LVMH and Tiffany Have Paused Their Acquisition Deal for 3 Months

Martin Lerma
·2 mins read

It seems like LVMH has hit another snag in its bid to close its deal to acquire Tiffany & Co.

The French luxury conglomerate helmed by Bernard Arnault will put a three-month pause on finalizing the deal with the historic American jeweler, according to sources who spoke with Reuters. The $16.2 billion purchase was LVMH’s largest to date and a critical chess piece in its long-term expansion strategy.

Original documents named August 24th as the date by which the deal was set to close, but they came with a provision allowing for a deadline as far as November 24th, according to a filing Tiffany submitted to the U.S. Securities and Exchange Commission as part of the procedure. Tiffany & Co. specifically is said to be pushing for this late deadline. Both parties are still awaiting regulatory approvals from the European Union as well as other governing bodies in addition to wading through fiscal concerns raised by the Covid-19 pandemic.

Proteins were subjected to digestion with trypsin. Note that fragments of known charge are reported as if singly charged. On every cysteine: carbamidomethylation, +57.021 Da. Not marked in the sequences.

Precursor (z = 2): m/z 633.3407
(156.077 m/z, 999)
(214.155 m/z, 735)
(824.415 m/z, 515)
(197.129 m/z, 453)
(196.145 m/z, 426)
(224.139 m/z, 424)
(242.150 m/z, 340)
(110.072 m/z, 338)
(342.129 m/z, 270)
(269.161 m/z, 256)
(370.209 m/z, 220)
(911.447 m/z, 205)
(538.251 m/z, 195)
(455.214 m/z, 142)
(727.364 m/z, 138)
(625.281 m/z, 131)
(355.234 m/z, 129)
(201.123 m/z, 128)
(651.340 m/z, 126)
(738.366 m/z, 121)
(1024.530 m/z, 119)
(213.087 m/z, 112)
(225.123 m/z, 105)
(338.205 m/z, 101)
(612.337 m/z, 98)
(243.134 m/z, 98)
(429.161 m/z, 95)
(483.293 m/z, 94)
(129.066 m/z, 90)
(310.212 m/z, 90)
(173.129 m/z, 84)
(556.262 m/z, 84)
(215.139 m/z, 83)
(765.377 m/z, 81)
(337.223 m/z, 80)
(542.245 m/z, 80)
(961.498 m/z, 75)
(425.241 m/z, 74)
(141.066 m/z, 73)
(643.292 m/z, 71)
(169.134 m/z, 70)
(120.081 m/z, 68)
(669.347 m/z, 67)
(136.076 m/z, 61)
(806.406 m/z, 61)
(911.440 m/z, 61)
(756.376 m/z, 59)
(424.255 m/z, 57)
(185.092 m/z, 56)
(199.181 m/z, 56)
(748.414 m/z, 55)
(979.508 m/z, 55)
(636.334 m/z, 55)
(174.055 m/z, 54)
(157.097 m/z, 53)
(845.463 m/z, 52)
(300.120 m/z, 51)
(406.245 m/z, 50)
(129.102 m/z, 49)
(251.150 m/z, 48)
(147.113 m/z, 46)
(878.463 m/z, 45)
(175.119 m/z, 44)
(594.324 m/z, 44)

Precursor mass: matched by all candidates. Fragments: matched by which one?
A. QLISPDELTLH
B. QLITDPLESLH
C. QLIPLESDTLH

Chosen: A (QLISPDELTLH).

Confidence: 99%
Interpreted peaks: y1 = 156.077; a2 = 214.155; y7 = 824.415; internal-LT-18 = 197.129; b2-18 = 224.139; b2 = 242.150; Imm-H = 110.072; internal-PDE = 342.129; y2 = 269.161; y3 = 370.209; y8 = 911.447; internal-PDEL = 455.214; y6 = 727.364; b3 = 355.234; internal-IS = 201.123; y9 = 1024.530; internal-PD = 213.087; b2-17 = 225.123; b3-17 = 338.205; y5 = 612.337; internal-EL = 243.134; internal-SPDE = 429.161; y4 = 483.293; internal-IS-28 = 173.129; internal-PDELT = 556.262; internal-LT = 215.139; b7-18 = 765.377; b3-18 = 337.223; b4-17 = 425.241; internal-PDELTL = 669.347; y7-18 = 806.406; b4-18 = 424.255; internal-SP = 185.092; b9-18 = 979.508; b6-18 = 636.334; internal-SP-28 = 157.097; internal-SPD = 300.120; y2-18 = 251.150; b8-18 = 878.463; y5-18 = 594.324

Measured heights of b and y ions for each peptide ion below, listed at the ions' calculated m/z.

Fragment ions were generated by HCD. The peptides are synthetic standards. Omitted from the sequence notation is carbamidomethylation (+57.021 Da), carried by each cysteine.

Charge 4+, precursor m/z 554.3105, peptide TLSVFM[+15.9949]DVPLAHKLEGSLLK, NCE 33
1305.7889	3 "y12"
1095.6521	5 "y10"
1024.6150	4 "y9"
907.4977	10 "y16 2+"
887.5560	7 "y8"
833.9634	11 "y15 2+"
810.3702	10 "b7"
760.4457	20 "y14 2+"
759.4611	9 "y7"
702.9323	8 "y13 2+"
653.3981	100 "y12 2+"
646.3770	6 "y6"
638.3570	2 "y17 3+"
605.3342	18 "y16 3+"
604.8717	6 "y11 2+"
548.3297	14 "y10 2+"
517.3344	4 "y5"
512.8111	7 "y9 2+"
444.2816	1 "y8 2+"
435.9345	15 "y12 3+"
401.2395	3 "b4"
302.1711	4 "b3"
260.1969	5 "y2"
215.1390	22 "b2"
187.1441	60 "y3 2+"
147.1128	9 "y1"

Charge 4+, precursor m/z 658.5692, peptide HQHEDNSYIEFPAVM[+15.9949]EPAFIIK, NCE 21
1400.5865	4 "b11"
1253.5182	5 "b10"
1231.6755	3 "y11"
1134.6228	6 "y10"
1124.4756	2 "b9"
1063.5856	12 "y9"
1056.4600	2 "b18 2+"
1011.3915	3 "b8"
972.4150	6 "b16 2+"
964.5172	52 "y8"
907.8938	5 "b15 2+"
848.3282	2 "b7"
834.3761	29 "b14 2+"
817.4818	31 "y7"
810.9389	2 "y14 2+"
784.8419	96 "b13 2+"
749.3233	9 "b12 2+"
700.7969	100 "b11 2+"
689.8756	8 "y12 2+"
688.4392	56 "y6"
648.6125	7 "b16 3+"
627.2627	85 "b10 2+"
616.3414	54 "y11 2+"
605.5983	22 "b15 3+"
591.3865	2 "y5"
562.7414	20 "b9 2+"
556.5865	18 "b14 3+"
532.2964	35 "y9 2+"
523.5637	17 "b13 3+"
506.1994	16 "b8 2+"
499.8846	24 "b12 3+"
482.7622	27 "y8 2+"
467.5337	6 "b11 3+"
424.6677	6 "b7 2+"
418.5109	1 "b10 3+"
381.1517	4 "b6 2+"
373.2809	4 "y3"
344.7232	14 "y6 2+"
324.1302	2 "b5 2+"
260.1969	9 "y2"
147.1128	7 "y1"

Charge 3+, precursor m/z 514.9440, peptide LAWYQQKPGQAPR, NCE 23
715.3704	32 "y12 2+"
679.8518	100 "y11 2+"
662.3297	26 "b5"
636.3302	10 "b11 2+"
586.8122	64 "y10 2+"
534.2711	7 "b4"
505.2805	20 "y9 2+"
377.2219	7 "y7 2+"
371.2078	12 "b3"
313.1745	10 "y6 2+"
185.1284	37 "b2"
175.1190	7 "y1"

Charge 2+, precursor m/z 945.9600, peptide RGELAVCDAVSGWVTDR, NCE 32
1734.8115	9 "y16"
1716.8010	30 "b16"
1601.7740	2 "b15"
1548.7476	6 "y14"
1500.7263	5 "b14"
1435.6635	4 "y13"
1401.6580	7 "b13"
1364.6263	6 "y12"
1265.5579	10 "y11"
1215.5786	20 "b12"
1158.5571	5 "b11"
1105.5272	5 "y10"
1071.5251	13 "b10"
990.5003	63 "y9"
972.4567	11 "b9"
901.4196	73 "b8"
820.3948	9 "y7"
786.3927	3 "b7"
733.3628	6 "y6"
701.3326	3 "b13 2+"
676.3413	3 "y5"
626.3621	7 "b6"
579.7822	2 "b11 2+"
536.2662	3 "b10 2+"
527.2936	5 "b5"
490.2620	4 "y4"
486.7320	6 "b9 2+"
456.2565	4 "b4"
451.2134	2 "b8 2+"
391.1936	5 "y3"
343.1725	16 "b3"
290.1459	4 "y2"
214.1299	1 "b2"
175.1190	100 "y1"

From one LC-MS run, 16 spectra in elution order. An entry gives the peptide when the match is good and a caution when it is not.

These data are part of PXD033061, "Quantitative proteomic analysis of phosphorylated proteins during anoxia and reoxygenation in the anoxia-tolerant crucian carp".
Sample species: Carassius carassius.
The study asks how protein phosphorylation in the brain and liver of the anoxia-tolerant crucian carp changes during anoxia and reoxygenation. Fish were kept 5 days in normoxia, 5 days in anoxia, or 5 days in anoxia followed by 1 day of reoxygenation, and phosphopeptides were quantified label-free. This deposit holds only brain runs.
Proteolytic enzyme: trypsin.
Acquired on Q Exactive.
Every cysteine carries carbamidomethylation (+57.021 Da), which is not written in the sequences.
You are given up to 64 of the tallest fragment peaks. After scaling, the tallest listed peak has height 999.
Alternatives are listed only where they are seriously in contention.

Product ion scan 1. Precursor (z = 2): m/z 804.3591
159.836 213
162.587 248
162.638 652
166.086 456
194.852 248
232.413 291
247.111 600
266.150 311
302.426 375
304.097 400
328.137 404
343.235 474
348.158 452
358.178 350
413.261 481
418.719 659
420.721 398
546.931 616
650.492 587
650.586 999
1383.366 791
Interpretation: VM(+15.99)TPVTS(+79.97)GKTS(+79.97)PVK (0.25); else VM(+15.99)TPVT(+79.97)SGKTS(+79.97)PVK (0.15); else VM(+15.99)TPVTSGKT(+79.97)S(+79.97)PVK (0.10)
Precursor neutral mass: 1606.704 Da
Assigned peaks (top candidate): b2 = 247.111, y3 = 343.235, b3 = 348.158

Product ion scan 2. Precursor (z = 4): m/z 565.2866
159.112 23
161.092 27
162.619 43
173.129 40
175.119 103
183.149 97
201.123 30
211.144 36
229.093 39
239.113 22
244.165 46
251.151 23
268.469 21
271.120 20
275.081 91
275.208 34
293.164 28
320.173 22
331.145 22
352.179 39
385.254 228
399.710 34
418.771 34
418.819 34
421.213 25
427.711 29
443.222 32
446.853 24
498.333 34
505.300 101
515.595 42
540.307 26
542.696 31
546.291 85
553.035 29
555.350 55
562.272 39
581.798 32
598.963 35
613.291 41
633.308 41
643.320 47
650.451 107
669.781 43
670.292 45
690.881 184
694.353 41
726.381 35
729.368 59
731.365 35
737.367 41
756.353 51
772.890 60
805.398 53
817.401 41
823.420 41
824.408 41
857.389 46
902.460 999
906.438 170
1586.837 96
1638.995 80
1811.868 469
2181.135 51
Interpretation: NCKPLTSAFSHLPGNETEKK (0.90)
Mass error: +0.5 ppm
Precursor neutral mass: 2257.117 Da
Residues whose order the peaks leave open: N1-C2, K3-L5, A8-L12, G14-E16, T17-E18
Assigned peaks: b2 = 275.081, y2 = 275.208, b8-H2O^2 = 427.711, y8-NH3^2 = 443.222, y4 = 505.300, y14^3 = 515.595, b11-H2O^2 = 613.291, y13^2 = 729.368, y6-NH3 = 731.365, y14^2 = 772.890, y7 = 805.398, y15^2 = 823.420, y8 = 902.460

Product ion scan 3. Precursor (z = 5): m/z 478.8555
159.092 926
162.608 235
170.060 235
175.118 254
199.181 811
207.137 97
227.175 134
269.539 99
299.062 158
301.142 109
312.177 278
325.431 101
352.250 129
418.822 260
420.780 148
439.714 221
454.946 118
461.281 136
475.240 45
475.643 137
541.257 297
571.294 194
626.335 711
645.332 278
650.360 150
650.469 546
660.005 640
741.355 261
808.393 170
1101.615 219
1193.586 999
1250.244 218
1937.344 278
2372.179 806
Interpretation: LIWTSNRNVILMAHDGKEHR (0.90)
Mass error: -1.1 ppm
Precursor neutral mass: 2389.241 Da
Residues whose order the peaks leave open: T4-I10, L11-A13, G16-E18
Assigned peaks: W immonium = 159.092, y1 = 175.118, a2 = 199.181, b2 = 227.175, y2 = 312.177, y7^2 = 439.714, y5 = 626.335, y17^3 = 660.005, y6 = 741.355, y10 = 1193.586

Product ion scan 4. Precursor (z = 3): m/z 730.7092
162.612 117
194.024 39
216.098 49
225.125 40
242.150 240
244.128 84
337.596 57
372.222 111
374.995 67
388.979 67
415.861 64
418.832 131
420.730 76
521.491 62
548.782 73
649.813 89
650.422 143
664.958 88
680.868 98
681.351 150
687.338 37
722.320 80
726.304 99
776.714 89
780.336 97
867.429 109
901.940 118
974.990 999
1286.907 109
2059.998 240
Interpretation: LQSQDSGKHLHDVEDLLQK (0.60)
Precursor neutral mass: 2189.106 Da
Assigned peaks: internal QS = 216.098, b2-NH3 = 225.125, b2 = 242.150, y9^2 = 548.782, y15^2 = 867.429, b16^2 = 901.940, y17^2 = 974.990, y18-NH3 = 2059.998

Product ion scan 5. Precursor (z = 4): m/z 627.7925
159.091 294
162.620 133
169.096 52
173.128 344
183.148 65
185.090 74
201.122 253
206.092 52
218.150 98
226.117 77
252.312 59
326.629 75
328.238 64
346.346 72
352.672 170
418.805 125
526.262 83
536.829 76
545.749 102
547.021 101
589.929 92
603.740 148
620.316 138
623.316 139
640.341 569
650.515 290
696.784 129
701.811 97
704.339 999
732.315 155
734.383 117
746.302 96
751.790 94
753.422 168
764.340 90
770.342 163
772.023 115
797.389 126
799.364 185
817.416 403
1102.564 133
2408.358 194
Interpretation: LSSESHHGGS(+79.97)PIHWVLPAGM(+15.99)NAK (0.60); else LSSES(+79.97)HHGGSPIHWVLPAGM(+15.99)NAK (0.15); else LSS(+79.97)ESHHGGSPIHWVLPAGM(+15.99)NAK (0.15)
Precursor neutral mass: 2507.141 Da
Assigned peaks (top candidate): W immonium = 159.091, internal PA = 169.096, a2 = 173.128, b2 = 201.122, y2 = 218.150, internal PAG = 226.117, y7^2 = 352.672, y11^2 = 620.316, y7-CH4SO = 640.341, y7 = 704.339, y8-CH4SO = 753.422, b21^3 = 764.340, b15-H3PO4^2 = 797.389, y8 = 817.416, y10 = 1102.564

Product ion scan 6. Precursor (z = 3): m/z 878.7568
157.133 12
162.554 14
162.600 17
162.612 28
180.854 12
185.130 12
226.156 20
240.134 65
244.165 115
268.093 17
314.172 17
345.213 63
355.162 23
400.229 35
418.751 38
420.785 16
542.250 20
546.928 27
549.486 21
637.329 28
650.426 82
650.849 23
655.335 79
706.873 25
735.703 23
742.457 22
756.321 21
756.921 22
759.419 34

Tiffany & Co., though a stalwart brand and one of the only heritage luxury houses in the United States, has struggled financially for years. Arnault made the move to purchase the company as competition from his chief rivals, such as Kering’s François-Henri Pinault, grows stiffer, and cementing his legacy becomes increasingly important to the 71-year-old business titan. However, the plan was only officially set into motion at the tail end of November last year, just a few months shy of the coronavirus’s spread into the West where it continues to wreak havoc on human life and markets.

The economic fallout caused a rumored renegotiation of the deal at the beginning of June before company officers decided against it. Arnault reportedly received intense pressure from members of the LVMH board to reconsider the deal entirely given the toll the pandemic has taken on LVMH stock. The collective effect of store closures and a lack of tourist spending combined to slash company profits by 84 percent for the first half of 2020 with any kind of robust recovery still more than a little ways off.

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